Chain needs replacing

Hi

Bought a park tools chain gauge and my chain should have been replaced long ago
I have been getting bad shifting
It is well beyonf 1% wear.
I assume I will have to reckon on cassette too
Cannot see wear on cassette or on Chainwheels
I am going to order a replacement shimano chain and cassette from Wiggle
Any advice/comments

In the old days I can never remember replacing a chain.
 

TheJDog

dingo's kidneys
old chains are much more hard wearing than modern 10-11 speed chains which have thinner plates on the sides. If you can't see any wear on the cassette, why bother buying a new one?
 

slowmotion

Quite dreadful
Location
lost somewhere
I have always assumed that if the chain wear is more than 0.5% you should replace it. If it's above 0.75% you should replace both the chain and the cassette. I'm not sure why, I just read it somewhere.
 

andyfraser

Über Member
Location
Bristol
That's my understanding too. For £20 - £30 for both a cassette and a chain a couple of times a year, if that, it's worth doing both.
 

potsy

Birder
Location
My Armchair
I have always assumed that if the chain wear is more than 0.5% you should replace it. If it's above 0.75% you should replace both the chain and the cassette. I'm not sure why, I just read it somewhere.
I think up to 0.75 you can get away with just a new chain, over that then it's new cassette too?

The op will know as soon as he replaces the chain and goes for a quick test ride as that kind of wear will almost certainly mean it will be slipping quite badly on the old cassette.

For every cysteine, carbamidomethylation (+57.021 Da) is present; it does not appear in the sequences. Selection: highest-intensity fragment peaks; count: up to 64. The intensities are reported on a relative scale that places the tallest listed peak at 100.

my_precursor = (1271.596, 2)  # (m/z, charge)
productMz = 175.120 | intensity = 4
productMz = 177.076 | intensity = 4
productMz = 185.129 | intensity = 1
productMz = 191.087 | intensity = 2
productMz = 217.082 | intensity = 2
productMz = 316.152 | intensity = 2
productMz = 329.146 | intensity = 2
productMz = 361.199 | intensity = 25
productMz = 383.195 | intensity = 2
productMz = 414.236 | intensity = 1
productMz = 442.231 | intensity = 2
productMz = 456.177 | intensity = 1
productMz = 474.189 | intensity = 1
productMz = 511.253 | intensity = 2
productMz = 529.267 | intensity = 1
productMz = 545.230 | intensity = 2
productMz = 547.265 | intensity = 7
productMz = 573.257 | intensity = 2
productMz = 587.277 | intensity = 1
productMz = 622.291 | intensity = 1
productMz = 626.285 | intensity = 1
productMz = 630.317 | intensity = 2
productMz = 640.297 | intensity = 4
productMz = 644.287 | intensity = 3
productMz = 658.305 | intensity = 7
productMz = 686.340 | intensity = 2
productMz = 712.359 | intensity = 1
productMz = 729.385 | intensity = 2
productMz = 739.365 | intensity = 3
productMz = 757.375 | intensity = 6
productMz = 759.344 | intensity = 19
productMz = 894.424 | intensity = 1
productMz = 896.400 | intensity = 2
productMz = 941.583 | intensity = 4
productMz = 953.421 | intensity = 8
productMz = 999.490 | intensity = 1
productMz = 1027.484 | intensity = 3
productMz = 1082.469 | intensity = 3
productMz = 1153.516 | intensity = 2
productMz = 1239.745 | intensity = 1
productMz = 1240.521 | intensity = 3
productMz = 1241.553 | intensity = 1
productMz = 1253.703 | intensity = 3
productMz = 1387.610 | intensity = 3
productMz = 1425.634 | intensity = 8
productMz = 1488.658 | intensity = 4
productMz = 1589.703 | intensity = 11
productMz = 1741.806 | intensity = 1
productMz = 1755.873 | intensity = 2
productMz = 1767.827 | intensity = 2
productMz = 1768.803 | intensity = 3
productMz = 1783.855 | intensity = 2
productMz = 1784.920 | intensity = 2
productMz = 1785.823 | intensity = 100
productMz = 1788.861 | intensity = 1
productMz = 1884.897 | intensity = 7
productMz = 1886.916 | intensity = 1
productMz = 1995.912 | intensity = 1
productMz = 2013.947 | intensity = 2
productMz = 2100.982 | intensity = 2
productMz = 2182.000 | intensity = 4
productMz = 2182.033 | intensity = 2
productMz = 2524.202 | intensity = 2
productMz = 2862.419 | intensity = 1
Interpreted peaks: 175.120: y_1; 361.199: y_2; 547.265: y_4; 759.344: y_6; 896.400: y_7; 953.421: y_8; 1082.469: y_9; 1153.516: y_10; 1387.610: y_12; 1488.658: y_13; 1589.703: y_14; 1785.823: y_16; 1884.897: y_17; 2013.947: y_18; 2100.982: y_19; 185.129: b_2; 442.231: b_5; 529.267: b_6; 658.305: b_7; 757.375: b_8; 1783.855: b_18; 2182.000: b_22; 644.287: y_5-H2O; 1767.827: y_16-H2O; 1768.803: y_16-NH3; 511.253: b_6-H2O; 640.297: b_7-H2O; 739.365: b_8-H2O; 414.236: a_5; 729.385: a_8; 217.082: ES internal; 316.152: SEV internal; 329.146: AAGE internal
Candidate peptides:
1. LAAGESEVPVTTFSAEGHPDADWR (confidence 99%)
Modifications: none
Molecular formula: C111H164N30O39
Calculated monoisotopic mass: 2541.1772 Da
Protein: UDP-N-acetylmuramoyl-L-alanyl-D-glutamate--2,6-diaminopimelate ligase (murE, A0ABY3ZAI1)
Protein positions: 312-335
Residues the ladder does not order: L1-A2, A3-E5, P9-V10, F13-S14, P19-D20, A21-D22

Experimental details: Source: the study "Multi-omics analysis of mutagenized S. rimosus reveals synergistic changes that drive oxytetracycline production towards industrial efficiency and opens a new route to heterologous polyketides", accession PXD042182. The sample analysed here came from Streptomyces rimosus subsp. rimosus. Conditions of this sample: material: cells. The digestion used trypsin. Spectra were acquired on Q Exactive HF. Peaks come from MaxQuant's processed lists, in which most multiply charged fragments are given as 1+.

OP
Stonechat

Stonechat

Guru
Well it seems to make sense to me to get cassette too.
I will order a chain, cassette and one of those quicklinks
Wiggle have some Shimano chains and cassettes at a good discoutn so will go for thise
 

BigCoops

Well-Known Member
Location
Staffordshire
You won't necessarily see wear on the cassette, but once you put a new chain on it'll be readily apparent because it'll slip about like a greased octopus on a laminate floor.

Chain and cassette would be the best bet, now you've got the gauge, look to change your chain at around .5 wear, you'll get probably 2 - 3 chains per cassette change then.
 

sgl5gjr

Senior Member
Location
Huntingdon
much depends on how you clean and lube the chain too.....as to if the cassette needs to be swapped out....

I find in general.that a regularly cleaned and lubed chain, swapped out at or just before .75 will make 3 chains per cassette..... beyond that and with poor clean/lube routine.... swap them both out....
 

wisdom

Veteran
Location
Blackpool
You
cessarily see wear on the cassette, but once you put a new chain on it'll be readily apparent because it'll slip about like a greased octopus on a laminate floor.

Chain and cassette would be the best bet, now you've got the gauge, look to change your chain at around .5 wear, you'll get probably 2 - 3 chains per cassette change then.
Like the octopus bit set me off laughing.No one else in the room understood It though:laugh:
 

gbb

Legendary Member
Location
Peterborough
There is a general feeling that chain wear indicators actually give an exaggerated indication of the wear. Usually youd measure pin to pin, with a wear indicator you're measuring roller to roller..which has been affected not only by pin wear but roller wear as well.. The good thing is if thats true the wear is not as bad as you'd think.
The thin side plates on 10 and 11 speed chains actually have little or no play in the life of a chain, chains wear quicker because the pins are shorter...so all the force being put through it is being concentrated in a smaller area, so it will wear quicker.

I'd change the chain, see how it feels. You'll soon know if the cassettes worn.
 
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